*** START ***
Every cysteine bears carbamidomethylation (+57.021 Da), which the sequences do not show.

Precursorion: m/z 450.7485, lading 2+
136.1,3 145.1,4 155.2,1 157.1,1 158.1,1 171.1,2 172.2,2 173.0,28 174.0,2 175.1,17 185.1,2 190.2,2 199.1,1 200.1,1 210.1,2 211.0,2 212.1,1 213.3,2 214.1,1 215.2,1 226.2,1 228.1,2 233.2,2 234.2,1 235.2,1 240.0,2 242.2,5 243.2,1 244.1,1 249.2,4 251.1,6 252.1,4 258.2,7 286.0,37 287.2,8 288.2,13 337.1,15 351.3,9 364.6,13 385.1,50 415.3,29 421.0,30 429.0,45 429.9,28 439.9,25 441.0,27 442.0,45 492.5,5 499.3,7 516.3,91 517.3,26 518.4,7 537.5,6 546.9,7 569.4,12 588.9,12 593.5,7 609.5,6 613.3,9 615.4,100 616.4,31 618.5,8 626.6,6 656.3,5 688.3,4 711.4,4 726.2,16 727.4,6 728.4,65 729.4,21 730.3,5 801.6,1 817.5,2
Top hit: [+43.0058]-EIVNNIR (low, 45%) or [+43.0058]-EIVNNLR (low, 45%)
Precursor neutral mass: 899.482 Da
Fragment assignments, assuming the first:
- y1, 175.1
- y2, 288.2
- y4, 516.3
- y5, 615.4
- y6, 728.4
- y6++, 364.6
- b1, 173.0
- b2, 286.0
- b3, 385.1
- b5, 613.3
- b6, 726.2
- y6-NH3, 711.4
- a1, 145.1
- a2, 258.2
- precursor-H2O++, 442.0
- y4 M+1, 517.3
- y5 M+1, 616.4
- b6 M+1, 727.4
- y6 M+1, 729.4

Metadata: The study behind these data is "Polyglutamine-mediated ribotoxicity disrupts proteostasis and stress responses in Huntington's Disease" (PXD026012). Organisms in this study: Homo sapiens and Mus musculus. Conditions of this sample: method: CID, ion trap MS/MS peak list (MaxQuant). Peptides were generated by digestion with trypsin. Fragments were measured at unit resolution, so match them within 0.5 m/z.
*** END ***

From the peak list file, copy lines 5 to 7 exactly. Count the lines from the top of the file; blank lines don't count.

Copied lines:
Precursor neutral mass: 899.482 Da
Fragment assignments, assuming the first:
- y1, 175.1